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News Release 11-055

Some Outcomes of the Evolutionary Race Buck Conventional Wisdom

Organisms focusing on long-term mutations survive while others focusing on short-term fitness gains go extinct

Photo of Richard Lenski and another researcher examining a Petri dish.

Richard Lenski and another researcher examine a Petri dish used in a study of evolution.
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March 22, 2011

View a video with Richard Lenski of Michigan State University.

For broadcasters: Sound bites are available as SD .mov files from Stephen McNally at (703) 292-8365 and at

In some cases, less fit organisms may out-survive their in-shape counterparts, according to a study reported in the March 18 issue of Science. The finding surprised researchers who assumed less fit organisms would be the eventual losers in evolution's fight for survival.

Microbial Ecology professor Richard Lenski of Michigan State University conducted the study with funding from the National Science Foundation (NSF).

Using easy-to-understand terms in a revealing video accompanying this release, Lenski describes his results and explains why his study is so unique.

"This remarkable long-term study continues to yield surprises, providing unprecedented detail on the richness and complexity of evolution," said Saran Twombly, a program manager in NSF's Division of Biological Infrastructure. "In this case, experiments reveal how and why the tradeoff between long-term success and short-term gain confers evolutionary success, providing evidence of a compromise long theorized to exist."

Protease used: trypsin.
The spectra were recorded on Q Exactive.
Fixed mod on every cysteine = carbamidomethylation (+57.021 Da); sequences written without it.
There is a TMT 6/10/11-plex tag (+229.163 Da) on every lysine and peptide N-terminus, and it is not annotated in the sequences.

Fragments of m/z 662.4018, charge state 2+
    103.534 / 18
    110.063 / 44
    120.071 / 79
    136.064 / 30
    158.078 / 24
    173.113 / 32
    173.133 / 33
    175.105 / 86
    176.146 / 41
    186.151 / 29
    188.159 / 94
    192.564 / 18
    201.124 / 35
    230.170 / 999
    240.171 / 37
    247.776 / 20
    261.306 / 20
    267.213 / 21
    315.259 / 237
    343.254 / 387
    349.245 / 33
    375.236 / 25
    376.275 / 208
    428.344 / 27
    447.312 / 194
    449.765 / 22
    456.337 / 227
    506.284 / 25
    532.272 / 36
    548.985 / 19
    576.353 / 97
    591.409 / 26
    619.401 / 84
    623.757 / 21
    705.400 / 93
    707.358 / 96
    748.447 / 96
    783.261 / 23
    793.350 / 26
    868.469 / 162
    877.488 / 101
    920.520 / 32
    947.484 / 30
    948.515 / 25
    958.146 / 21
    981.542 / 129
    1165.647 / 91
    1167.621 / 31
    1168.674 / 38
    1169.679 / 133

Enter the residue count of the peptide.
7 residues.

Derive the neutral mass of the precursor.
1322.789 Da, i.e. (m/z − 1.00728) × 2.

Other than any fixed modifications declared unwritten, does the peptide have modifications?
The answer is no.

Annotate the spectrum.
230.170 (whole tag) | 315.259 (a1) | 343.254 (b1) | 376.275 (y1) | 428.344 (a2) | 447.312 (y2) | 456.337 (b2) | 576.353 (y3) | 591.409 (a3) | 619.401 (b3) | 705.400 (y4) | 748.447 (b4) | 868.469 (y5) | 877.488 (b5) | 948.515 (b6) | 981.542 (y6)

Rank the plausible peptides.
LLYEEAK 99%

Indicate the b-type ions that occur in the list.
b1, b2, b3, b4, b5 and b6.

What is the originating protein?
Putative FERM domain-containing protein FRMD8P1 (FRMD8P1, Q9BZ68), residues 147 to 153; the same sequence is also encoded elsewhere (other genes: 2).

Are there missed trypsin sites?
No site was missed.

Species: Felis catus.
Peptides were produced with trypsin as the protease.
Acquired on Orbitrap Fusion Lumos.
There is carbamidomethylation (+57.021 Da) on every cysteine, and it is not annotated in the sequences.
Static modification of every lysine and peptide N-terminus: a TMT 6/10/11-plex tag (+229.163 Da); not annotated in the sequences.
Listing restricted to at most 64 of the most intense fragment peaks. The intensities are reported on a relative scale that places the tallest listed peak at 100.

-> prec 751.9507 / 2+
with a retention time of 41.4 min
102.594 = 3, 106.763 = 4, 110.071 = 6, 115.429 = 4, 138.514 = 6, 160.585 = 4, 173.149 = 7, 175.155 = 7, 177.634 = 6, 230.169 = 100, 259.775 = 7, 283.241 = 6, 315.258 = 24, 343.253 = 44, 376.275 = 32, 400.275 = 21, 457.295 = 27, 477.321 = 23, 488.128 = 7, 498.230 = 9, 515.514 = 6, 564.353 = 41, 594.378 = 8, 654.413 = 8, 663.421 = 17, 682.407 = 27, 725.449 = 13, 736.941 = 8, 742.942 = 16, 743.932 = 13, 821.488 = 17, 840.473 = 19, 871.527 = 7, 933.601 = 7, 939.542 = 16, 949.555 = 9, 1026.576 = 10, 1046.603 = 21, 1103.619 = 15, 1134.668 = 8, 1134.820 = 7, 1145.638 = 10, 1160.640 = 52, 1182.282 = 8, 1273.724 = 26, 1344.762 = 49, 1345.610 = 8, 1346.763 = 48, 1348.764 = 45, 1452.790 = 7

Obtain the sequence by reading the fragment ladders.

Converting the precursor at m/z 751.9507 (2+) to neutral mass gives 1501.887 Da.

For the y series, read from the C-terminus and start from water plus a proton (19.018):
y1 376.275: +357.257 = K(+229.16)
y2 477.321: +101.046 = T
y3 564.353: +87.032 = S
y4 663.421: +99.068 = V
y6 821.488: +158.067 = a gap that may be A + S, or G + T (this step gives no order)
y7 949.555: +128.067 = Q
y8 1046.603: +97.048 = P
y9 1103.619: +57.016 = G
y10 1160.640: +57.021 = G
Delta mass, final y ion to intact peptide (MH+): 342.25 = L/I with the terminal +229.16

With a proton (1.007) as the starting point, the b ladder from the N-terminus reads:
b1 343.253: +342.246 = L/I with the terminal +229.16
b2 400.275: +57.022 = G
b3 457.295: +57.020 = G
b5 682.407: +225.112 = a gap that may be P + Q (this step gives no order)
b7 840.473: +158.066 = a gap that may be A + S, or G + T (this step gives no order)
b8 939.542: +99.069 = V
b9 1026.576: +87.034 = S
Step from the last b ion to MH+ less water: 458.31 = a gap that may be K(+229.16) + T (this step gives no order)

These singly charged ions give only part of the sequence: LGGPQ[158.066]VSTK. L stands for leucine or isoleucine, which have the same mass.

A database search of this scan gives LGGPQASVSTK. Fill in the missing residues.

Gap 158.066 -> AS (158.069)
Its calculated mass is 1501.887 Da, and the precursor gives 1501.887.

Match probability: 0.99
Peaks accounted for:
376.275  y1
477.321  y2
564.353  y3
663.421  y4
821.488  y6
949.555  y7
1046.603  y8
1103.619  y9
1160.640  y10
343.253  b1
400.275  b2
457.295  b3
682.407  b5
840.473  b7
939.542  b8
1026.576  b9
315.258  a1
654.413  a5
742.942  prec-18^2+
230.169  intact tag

Media Contacts
Lily Whiteman, National Science Foundation, (703) 292-8310,
Layne Cameron, Michigan State University, (517) 353-8819,

Program Contacts
Saran Twombly, National Science Foundation, (703) 292-8133,

Principal Investigators
Richard Lenski, Michigan State University, (517) 884-5397,

Related Websites
Michigan State University press release on the study:
Richard Lenski's essay and interview in NSF's Evolution of Evolution Special Report:

The National Science Foundation (NSF) is an independent federal agency that supports fundamental research and education across all fields of science and engineering. In fiscal year (FY) 2016, its budget is $7.5 billion. NSF funds reach all 50 states through grants to nearly 2,000 colleges, universities and other institutions. Each year, NSF receives more than 48,000 competitive proposals for funding and makes about 12,000 new funding awards. NSF also awards about $626 million in professional and service contracts yearly.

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Image of Richard Lenski of Michigan State University.
View Video
Some surprising results in the evolutionary race.
Credit and Larger Version

Cover of the March 18, 2011 issue of the journal Science.
Richard Lenski's findings are described in the March 18, 2011 issue of the journal Science.
Credit and Larger Version